Capital Below Key Ratios At HomeFed
SAN DIEGO, Calif. - HomeFed Corp. said it failed to meet key capital requirements at the end of the second quarter.
Its risk-based ratio of 5.5% fell short of the required 7.2%, and core capital was 2.64% as against a required 3%, the company said. Tangible capital, at 1.78%, topped the 1.5% standard.
HomeFed, the parent of HomeFed Bank, one of the 10 largest thrifts in the nation, took a $150 million provision for losses in the second quarter, resulting in a loss of $112.5 million, or $5.24 a share.
Nonperformers Rise Again
The company lost $108.2 million, or $5.04 a share, in the second quarter of 1990. It said the latest provision primarily reflected continued increases in nonperforming assets and significant chargeoffs.
HomeFed said that, in calculating its capital, it is required to deduct a portion of its investments in subsidiaries engaged in certain types of real estate activities. That deduction was 10% at June 30 but increased to 25% on July 1.
With the higher deduction, the risk-based, core, and tangible ratios would have fallen to 5.04%, 2.39%, and 1.52%, respectively.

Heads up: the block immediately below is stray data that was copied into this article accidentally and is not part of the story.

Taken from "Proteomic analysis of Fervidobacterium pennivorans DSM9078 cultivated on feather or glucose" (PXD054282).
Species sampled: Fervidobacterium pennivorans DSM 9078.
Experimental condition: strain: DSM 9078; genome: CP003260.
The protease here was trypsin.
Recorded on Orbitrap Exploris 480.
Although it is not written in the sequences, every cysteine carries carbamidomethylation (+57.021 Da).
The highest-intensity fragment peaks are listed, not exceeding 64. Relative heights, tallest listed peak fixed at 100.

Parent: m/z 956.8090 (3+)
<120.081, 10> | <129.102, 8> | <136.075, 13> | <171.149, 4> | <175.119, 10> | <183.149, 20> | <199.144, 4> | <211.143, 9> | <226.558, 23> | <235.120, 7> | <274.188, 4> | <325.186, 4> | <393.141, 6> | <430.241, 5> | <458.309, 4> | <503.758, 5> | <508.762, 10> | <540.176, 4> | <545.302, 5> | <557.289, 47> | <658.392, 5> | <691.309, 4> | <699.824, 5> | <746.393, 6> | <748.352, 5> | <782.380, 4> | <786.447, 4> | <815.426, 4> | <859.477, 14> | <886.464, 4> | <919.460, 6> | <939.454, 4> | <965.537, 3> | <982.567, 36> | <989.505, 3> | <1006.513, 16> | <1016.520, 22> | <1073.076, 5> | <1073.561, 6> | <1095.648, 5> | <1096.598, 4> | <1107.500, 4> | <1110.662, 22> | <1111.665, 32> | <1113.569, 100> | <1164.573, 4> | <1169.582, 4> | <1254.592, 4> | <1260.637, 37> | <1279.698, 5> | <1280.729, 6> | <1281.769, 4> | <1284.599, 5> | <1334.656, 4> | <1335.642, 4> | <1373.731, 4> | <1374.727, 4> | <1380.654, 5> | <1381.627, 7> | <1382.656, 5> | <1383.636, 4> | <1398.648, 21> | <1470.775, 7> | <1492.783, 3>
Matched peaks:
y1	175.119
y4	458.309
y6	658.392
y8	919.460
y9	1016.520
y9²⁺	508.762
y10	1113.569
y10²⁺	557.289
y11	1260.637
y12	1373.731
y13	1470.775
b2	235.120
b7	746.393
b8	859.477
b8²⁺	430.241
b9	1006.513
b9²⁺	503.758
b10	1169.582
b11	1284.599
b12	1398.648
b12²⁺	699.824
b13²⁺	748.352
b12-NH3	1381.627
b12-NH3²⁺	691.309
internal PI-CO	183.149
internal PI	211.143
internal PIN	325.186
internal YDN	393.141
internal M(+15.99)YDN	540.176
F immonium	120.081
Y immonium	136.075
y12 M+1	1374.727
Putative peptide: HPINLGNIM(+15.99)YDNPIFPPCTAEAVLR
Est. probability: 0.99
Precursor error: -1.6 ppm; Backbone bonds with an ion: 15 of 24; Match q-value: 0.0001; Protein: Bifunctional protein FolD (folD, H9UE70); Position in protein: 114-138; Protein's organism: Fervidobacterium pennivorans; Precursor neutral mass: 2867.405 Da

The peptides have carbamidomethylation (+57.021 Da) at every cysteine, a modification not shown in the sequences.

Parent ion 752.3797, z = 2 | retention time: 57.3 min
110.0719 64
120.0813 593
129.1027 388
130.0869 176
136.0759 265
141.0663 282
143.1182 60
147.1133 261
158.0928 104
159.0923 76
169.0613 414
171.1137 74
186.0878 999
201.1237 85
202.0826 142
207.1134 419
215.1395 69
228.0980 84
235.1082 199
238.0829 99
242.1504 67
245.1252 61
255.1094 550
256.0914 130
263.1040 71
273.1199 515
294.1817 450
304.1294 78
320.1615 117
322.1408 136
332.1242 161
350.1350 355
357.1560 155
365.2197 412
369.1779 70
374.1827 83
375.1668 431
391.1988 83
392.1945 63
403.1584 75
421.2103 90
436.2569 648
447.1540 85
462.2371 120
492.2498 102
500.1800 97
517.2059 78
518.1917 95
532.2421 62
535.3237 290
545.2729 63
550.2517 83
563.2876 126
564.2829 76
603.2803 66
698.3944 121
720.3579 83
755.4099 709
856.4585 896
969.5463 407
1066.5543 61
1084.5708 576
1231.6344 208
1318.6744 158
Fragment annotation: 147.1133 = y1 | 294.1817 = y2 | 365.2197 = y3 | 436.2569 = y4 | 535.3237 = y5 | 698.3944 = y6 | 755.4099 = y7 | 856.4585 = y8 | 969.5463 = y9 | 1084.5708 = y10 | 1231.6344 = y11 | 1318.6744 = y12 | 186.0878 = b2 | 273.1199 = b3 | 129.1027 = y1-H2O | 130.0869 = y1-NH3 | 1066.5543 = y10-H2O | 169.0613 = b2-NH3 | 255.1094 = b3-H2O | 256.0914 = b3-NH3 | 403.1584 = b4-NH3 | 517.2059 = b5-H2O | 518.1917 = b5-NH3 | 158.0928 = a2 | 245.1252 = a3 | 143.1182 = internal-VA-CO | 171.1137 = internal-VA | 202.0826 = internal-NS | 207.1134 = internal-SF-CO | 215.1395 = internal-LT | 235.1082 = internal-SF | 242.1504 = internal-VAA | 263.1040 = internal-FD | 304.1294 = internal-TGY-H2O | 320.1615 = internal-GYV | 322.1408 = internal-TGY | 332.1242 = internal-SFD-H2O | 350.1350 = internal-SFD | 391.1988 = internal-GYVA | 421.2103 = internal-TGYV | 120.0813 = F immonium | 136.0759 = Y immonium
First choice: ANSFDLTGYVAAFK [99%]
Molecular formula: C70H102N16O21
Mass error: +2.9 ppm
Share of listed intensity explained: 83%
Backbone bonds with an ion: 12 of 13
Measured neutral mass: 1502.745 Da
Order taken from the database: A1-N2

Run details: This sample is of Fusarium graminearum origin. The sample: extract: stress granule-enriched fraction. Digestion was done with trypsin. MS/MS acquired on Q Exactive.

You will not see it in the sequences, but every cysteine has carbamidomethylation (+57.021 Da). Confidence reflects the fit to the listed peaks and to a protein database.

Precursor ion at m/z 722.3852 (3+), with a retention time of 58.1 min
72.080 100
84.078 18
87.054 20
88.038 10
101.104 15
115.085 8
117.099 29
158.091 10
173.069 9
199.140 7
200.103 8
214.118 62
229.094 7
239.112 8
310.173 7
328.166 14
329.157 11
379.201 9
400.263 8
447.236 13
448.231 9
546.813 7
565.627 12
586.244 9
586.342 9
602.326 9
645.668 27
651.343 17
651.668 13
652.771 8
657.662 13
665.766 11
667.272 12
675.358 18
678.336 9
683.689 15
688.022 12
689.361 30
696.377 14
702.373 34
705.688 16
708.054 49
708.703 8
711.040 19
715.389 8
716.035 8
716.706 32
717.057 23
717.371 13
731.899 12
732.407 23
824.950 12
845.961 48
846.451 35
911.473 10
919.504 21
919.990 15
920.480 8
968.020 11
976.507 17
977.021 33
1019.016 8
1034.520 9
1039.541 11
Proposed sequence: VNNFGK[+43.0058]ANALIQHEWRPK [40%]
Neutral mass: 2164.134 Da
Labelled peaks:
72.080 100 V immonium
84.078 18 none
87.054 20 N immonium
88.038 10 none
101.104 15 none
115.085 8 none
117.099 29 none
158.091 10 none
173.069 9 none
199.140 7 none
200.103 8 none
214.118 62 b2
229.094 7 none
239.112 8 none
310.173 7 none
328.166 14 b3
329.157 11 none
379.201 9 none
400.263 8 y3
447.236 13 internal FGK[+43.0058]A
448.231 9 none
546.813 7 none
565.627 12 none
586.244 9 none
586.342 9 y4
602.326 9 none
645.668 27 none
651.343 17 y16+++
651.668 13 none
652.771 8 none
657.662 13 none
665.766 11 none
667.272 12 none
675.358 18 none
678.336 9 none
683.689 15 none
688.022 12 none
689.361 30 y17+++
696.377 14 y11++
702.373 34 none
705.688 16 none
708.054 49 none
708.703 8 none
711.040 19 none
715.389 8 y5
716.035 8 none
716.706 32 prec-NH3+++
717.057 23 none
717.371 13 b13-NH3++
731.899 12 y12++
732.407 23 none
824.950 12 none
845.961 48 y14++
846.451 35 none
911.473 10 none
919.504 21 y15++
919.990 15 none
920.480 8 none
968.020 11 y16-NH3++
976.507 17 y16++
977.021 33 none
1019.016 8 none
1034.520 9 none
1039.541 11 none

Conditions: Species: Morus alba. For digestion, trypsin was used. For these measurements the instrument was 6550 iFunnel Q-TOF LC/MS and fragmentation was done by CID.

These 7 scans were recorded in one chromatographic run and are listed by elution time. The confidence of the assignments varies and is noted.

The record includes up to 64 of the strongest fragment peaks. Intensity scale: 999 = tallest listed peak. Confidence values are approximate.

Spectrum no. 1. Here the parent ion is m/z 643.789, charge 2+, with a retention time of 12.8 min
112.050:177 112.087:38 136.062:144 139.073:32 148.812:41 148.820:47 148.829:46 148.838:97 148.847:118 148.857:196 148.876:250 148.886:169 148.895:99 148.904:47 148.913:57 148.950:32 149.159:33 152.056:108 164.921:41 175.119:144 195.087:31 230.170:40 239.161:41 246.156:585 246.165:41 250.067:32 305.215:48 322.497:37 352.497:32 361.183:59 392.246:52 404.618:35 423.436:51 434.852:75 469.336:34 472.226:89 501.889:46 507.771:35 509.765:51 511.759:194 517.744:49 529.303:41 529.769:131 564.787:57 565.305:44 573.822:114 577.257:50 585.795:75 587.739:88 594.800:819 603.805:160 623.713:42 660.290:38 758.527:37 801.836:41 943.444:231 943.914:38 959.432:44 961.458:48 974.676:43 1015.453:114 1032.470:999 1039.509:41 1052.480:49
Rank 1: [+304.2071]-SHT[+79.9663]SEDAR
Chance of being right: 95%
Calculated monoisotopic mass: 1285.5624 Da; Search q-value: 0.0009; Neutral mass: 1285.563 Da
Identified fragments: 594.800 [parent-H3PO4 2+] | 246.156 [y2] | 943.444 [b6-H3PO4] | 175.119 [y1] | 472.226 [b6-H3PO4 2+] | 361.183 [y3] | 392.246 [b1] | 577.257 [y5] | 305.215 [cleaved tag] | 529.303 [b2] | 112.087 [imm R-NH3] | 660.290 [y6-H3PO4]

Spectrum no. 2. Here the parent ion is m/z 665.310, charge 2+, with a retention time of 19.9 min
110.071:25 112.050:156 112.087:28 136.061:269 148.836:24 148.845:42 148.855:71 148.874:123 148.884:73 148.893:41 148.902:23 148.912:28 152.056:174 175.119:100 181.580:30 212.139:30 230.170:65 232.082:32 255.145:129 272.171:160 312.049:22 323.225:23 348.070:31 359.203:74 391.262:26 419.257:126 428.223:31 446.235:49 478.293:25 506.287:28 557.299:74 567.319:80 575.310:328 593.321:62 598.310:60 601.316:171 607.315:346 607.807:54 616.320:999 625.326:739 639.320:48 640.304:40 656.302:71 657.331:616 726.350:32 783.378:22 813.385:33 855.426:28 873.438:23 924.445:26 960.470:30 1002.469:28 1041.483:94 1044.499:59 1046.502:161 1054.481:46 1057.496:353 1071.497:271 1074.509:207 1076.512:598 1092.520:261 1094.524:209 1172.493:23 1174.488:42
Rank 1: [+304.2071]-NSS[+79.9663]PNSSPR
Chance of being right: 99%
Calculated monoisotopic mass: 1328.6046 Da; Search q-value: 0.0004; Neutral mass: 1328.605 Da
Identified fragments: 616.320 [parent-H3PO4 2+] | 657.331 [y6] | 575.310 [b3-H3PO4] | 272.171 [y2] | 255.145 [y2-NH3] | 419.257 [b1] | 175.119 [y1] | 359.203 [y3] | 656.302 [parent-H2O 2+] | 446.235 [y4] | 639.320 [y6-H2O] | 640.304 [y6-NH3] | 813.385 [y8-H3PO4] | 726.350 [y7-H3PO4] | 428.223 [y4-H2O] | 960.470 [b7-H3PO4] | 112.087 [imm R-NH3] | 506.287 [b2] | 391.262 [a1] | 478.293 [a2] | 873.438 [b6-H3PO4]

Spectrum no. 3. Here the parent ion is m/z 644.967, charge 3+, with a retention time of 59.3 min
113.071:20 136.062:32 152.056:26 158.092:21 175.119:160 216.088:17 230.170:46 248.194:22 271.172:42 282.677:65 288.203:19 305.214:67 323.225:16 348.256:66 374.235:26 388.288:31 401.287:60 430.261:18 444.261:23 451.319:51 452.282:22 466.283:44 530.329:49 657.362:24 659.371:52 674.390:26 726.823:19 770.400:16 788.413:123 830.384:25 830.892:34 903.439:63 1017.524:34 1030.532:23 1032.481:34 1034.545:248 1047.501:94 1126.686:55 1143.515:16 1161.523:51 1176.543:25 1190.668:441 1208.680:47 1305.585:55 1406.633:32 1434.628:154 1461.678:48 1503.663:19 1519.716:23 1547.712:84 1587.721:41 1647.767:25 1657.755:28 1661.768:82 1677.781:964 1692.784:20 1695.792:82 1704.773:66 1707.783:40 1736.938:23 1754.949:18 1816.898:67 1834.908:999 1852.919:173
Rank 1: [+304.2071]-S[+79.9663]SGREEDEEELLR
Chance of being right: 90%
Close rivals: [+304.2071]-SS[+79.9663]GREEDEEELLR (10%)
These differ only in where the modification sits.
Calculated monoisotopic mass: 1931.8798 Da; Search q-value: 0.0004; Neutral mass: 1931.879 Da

New Management in Place
HomeFed said it had filed a capital-restoration plan with the Office of Thrift Supervision on June 21, before a new management team led by Thomas Wageman came on board.
The second-quarter earnings statement showed nonperforming assets at $1.6 billion, one-third higher than the $1.2 billion last Dec. 31. The ratio of nonperforming assets to total assets was 10% as of June 30 compared with 6.4% as of Dec. 31.
Mr. Wageman pointed out that a large part of the increase in the nonperforming ratio resulted from a reduction in asset size. Assets stood at $16.4 billion on June 30, down from $18 billion on March 31.
Moody's Investors Service reduced its ratings on debt of HomeFed Bank, citing continuing losses and increases in nonperforming assets.